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Michael Faraday

light field magnetic discovered

Faraday, Michael (1791–1867), English chemist and physicist, pupil and successor of H. Davy at the Royal Institution. He discovered benzene (1825), first demonstrated electromagnetic induction and invented the dynamo (1831), and, with his concept of magnetic lines of force, laid the foundations of classical field theory later built upon by J. Clerk Maxwell. He discovered the laws of electrolysis that bear his name and demonstrated a connection between light and magnetism. The Faraday effect is the rotation of the plane of polarization produced when plane-polarized light is passed through a substance in a magnetic field, the light traveling in a direction parallel to the lines of force. For a given substance, the rotation is proportional to the thickness traversed by the light and to the magnetic field strength. Faradays' laws state that in the process of electrolytic changes, equal quantities of electricity charge or discharge equivalent quantities of ions at each electrode.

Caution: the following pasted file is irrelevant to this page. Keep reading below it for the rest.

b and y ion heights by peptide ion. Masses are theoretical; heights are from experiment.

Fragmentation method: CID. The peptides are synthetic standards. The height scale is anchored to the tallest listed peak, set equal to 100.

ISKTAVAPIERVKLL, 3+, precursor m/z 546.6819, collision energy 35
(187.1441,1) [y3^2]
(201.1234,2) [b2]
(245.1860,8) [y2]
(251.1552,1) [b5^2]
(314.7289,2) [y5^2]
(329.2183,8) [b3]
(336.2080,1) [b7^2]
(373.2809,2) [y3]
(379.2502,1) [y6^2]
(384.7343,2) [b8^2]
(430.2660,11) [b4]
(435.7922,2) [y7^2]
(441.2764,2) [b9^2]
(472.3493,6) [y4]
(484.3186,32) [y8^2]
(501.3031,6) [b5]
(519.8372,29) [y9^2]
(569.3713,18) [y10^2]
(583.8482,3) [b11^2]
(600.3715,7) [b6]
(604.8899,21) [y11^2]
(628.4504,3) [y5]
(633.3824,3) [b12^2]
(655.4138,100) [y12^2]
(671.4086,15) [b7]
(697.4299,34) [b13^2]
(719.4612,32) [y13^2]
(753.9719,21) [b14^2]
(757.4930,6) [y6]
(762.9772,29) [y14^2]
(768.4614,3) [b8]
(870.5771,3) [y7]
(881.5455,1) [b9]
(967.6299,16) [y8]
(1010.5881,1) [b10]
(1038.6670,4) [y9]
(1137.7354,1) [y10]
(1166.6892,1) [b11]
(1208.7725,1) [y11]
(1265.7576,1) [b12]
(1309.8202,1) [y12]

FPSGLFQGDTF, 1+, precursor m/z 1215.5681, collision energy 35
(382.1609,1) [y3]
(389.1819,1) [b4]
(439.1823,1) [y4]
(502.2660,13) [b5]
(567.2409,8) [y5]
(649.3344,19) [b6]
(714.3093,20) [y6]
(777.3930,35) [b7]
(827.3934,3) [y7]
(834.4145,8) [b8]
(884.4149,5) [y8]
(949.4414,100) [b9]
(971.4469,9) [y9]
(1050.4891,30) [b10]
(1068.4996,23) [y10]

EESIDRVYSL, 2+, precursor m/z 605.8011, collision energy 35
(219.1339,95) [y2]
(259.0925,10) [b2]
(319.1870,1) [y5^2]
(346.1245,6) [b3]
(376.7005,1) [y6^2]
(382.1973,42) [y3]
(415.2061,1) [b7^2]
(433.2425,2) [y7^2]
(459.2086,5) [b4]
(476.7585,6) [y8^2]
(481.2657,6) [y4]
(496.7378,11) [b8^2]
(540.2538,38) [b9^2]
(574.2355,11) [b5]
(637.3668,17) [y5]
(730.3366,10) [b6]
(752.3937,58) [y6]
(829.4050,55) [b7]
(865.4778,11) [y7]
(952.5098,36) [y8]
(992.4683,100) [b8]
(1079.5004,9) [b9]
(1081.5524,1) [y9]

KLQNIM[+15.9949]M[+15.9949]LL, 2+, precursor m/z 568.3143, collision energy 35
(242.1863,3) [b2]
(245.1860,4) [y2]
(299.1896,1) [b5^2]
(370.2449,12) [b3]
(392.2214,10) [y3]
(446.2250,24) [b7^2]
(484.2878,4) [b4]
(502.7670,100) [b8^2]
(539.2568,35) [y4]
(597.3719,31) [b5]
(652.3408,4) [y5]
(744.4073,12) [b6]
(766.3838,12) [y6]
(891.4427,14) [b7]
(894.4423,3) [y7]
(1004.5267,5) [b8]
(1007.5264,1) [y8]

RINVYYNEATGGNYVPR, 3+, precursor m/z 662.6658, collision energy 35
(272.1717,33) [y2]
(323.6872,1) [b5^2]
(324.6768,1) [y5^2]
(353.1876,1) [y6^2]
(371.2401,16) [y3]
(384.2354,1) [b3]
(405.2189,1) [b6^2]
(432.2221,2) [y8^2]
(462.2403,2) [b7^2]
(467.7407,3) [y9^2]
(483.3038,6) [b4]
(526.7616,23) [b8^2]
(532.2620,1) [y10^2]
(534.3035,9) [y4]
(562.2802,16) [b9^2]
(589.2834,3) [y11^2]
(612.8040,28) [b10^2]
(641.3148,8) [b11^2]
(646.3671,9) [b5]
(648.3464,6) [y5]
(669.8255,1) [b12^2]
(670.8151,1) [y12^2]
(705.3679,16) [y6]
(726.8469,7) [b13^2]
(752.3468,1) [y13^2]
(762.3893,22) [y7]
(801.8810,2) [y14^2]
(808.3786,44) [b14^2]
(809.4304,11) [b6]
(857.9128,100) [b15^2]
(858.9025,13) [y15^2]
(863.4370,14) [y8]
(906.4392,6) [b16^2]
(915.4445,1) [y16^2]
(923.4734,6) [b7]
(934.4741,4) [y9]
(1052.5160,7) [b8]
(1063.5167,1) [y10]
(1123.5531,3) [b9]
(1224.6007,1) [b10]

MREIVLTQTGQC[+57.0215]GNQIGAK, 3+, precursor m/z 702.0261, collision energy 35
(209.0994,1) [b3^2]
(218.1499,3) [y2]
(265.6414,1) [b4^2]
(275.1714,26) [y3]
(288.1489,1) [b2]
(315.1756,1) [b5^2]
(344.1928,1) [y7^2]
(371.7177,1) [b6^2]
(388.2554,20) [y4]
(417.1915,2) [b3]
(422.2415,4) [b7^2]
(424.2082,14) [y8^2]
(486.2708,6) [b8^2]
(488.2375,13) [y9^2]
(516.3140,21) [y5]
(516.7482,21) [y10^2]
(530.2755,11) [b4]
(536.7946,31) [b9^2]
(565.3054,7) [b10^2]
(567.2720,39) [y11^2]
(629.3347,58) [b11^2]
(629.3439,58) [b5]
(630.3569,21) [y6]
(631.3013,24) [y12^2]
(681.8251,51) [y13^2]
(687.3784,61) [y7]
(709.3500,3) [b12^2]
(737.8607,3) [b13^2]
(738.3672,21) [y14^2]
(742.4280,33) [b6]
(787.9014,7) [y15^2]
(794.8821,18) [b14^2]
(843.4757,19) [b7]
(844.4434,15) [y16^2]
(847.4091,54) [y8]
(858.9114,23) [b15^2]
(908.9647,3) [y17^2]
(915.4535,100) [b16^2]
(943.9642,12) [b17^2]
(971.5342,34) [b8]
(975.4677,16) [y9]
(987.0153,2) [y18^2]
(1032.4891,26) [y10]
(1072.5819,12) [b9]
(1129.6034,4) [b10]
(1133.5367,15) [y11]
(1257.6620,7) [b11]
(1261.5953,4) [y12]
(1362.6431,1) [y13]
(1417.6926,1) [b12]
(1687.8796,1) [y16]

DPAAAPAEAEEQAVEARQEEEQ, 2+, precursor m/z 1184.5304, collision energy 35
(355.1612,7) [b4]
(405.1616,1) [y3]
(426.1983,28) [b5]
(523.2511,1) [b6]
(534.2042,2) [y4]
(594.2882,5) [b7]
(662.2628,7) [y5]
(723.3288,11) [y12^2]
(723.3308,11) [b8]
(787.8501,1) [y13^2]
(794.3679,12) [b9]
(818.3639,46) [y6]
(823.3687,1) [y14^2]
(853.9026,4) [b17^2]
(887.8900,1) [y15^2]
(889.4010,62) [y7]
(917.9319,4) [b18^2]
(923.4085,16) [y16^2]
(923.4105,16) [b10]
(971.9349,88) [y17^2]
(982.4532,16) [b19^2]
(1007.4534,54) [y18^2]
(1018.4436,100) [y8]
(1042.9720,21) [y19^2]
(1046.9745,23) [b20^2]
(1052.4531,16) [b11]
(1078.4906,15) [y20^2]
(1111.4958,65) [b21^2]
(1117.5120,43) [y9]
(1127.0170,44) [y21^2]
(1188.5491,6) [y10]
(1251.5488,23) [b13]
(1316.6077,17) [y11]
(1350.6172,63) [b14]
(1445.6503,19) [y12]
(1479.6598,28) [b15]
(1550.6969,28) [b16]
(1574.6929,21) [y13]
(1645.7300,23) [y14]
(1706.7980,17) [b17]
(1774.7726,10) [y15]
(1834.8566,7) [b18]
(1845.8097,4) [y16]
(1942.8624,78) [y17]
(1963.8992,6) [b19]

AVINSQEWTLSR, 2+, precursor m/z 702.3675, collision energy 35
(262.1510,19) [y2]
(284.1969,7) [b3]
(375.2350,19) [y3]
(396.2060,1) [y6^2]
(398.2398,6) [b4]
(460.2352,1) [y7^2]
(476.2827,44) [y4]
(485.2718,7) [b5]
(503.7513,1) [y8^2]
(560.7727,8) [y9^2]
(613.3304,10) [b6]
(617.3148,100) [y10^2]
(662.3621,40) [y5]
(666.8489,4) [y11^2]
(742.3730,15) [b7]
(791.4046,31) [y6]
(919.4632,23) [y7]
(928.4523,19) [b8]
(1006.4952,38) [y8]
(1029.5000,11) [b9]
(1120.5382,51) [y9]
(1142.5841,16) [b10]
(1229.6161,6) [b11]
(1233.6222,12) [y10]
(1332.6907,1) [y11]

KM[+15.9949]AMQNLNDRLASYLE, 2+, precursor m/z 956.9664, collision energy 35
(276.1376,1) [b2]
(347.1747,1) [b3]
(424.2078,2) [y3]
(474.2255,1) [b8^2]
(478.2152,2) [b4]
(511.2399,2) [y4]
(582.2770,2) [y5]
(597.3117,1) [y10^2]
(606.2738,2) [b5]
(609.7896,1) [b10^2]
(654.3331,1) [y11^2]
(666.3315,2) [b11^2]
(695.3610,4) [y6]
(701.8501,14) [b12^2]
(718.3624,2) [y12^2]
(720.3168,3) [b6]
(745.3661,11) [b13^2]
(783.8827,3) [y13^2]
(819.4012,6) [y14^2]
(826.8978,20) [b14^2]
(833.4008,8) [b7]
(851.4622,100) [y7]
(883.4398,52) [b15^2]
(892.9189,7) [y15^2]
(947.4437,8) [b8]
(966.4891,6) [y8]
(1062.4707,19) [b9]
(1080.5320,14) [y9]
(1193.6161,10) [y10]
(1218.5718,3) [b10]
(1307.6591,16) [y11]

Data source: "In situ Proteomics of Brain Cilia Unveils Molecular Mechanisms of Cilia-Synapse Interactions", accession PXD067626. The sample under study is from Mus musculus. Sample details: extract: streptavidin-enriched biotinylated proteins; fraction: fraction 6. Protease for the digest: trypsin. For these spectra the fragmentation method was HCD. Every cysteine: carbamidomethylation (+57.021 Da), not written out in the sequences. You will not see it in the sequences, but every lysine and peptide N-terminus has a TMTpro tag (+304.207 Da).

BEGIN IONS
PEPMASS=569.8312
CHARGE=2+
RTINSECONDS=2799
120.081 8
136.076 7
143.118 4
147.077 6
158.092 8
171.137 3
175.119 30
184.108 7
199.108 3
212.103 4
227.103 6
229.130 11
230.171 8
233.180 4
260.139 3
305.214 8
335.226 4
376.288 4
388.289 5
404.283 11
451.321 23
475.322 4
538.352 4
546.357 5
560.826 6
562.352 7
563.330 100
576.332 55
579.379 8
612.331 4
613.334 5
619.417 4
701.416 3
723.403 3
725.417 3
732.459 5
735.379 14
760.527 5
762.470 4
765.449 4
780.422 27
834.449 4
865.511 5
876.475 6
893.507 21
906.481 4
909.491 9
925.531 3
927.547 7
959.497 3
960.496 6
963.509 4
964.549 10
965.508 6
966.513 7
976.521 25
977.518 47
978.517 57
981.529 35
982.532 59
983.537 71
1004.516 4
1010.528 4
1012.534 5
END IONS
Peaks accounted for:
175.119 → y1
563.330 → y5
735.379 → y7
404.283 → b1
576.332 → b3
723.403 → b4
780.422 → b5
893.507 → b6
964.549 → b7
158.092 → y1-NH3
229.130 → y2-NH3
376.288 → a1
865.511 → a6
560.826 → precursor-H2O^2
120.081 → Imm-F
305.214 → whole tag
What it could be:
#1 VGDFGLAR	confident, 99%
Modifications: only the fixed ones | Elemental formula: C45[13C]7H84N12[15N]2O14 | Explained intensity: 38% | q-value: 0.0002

See also: Electrolysis; Electromagnetism.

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